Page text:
Carol A. Hess, author of Aaron Copland in Latin America: Music and Cultural Politics, answers questions on her scholarly influences, discoveries, and reader takeaways from her new book.
Q: Why did you decide to write this book?
I became interested in cultural diplomacy after I had the good fortune to teach in Spain and Argentina as a Fulbright lecturer. (I also taught in Chile.) Each time, I presented some aspect of music in the United States. But I was equally eager to observe my students’ perceptions of music from their respective countries. I then decided to learn more about the history of the Fulbright program and cultural diplomacy in general, especially in relation to music of the Spanish- and Portuguese-speaking world. That, along with Copland’s stature as a major U. S. composer, led to this book.
Q: Who were your biggest influences?
I have always looked up to idealists who manage to hold fast to their principles but still get something done: Franklin and Eleanor Roosevelt come to mind. So does the British pianist Dame Myra Hess, a splendid artist who offered solace to weary Londoners during World War II through a series of concerts she organized and in which she also performed.
Q: What is the most interesting discovery you made while researching and writing your book?
When I decided to become a musicologist, back in the 1990s, Latin American popular music circulated widely in the United States but classical music wasn’t taken all that seriously. In a previous book, I explored some of the political and historical reasons for this indifference. I focused on President Franklin Roosevelt’s Good Neighbor Policy of the 1930s and 40s, a series of policies intended to shore up solidarity in the Americas in the face of European fascism. Another tool was government-sponsored cultural diplomacy, something the United States hadn’t previously undertaken and for which Latin America was the testing ground.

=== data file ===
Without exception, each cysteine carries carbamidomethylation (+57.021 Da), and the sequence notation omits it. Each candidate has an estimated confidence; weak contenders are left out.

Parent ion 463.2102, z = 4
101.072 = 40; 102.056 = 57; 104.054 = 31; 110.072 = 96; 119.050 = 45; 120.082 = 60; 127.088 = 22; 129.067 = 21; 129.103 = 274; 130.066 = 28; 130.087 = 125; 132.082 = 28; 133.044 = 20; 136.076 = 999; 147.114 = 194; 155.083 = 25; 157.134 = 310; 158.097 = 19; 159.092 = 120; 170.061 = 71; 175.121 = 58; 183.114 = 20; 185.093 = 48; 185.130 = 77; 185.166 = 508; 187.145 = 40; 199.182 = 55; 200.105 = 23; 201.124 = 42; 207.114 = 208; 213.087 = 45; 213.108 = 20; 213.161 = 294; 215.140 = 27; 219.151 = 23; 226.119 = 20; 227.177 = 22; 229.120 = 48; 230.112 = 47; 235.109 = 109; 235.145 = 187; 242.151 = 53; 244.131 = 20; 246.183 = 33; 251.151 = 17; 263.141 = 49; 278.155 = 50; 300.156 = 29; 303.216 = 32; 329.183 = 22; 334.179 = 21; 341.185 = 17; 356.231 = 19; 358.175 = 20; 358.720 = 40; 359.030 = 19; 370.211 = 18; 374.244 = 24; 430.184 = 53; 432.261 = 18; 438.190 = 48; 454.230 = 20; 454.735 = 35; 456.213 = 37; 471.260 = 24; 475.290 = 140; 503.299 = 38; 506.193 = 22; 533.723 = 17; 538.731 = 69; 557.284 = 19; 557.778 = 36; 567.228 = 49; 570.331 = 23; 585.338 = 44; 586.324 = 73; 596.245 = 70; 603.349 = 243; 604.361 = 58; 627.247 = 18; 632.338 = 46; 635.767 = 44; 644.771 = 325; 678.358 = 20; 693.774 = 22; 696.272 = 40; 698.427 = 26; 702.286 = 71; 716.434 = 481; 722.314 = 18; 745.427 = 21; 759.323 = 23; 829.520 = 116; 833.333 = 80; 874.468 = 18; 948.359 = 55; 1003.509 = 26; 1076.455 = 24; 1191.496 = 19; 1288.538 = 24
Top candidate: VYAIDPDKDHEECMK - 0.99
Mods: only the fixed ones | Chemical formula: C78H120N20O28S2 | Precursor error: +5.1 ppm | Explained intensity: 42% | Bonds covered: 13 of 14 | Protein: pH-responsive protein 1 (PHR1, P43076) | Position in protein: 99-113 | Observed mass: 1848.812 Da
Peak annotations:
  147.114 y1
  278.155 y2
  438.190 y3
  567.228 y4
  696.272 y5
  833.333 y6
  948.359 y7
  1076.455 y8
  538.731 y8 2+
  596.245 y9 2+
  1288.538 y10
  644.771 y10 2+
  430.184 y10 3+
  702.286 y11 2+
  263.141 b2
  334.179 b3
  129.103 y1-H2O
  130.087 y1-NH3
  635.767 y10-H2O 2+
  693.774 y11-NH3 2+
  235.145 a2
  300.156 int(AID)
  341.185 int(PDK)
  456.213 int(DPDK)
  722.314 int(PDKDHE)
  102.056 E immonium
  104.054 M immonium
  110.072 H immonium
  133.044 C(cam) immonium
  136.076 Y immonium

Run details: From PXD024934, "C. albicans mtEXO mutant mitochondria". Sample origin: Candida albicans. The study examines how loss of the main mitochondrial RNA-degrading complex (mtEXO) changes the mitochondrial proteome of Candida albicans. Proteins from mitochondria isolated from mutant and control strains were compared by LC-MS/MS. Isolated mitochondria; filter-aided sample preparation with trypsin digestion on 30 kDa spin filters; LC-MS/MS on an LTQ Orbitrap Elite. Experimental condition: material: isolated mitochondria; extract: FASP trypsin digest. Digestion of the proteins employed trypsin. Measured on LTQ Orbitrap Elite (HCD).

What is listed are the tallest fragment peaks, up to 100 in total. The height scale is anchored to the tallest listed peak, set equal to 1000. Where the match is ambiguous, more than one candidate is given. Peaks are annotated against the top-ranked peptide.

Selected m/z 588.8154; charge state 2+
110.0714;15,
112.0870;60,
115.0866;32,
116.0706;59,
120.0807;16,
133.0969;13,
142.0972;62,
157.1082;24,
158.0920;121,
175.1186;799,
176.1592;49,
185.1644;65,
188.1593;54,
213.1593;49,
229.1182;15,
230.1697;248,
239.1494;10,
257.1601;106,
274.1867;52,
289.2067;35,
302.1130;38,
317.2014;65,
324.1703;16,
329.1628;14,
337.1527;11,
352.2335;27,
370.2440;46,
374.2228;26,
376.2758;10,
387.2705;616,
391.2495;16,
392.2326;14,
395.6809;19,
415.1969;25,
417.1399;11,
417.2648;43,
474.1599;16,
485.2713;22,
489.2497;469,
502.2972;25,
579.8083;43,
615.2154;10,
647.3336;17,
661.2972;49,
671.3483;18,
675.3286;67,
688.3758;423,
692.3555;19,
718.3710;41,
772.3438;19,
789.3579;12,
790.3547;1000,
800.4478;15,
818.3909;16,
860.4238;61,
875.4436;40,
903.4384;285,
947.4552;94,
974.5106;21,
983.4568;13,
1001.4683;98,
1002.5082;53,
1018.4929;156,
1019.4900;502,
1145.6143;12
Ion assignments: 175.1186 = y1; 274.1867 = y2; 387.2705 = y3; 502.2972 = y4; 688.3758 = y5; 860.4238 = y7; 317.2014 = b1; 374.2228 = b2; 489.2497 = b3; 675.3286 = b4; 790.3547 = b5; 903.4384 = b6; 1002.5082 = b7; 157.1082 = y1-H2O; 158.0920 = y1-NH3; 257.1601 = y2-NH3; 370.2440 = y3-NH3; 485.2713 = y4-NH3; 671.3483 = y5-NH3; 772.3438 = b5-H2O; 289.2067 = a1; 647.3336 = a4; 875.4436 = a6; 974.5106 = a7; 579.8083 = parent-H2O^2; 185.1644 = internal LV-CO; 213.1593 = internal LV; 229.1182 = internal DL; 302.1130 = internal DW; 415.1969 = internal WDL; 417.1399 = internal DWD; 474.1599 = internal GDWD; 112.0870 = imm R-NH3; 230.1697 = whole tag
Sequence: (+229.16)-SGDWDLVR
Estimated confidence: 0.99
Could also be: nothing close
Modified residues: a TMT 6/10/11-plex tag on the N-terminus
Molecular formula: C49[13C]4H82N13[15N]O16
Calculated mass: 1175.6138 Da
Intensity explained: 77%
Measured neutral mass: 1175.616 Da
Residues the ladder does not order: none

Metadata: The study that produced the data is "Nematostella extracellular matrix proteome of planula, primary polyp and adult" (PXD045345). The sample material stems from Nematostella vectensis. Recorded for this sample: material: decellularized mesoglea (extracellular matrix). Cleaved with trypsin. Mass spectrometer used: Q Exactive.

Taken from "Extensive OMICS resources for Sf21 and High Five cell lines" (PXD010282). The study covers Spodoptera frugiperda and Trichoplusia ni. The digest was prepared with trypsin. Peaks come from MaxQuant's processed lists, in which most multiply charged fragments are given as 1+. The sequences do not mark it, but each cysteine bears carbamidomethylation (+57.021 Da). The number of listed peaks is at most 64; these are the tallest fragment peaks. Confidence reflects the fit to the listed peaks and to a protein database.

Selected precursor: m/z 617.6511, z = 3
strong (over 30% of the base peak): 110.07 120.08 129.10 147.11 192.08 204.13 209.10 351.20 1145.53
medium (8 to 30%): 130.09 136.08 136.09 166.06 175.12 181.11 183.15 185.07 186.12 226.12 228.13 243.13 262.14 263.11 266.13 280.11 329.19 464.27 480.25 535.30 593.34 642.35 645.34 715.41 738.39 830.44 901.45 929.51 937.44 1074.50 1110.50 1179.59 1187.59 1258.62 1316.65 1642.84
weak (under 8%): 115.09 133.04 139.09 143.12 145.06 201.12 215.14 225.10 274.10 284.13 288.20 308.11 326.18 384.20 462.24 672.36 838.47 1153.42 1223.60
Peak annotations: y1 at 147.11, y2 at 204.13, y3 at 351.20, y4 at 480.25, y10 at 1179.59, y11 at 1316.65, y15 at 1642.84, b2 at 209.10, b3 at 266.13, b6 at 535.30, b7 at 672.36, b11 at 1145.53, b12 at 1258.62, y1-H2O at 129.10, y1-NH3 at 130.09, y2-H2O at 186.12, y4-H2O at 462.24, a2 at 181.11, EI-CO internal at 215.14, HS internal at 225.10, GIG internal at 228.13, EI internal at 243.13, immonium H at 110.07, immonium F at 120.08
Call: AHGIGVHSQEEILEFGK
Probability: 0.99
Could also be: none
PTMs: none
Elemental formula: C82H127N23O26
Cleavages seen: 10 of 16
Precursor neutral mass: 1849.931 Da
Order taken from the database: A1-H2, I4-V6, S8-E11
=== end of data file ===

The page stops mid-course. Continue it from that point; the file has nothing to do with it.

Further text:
During that period, Latin American classical music really mattered. The State Department sponsored exchange visits of composers, contests, and concerts. Private foundations and even some businesses supported Latin American music, as well. U. S. music critics wrote glowing reviews of works by Latin American composers. Why did all that go away? To be sure, interest in Latin American music never completely disappeared. But it waned considerably during the Cold War, an era of much political tension between the United States and its erstwhile “neighbor” in the hemisphere.
In researching Aaron Copland in Latin America, I’d like to suggest that although the Good Neighbor Policy certainly wasn’t perfect, we can learn a great deal from studying our past efforts to nurture positive relations with Latin America. We can also learn a great deal about Latin American classical music, with Copland as our guide.
Q: What myths do you hope your book will dispel or what do you hope your book will help readers unlearn?
That Latin American classical music isn’t worth taking seriously.
Q: What is the most important idea you hope readers will take away from your book?
Between World War II and the fall of the Soviet Union in 1991, government-sponsored cultural diplomacy flourished. When it seemed that the Cold War had been “won,” however, funding fell off. In the aftermath of 9/11, however, along with doubts about the role of the United States in global relations, many have advocated for a more robust program in cultural diplomacy. Happily, some musical cultural diplomats are stepping up to this challenge.
Cultural diplomacy cannot eliminate military aggression, racism, or economic imperialism. Its benefits cannot be quantified in a spreadsheet. But today, when democracies worldwide are being dismembered and when fake news generated by demagogues is metastasizing via the internet, we gain a great deal by upholding cultural diplomacy’s bridge-building potential—at the same time that we confront threats to global stability not unlike those of Copland’s day.
Q: What do you like to read/watch/or listen to for fun?
I am a big fan of academic novels, books that highlight the quirks of university life. I especially admire those by the British author David Lodge. I love Broadway musicals and often play the piano to accompany my untrained but enthusiastic singing of this repertory. At the University of California, Davis, where I have the good fortune to be employed, I even designed a course on Broadway for non-music majors. It’s really fun—even if it is part of my job!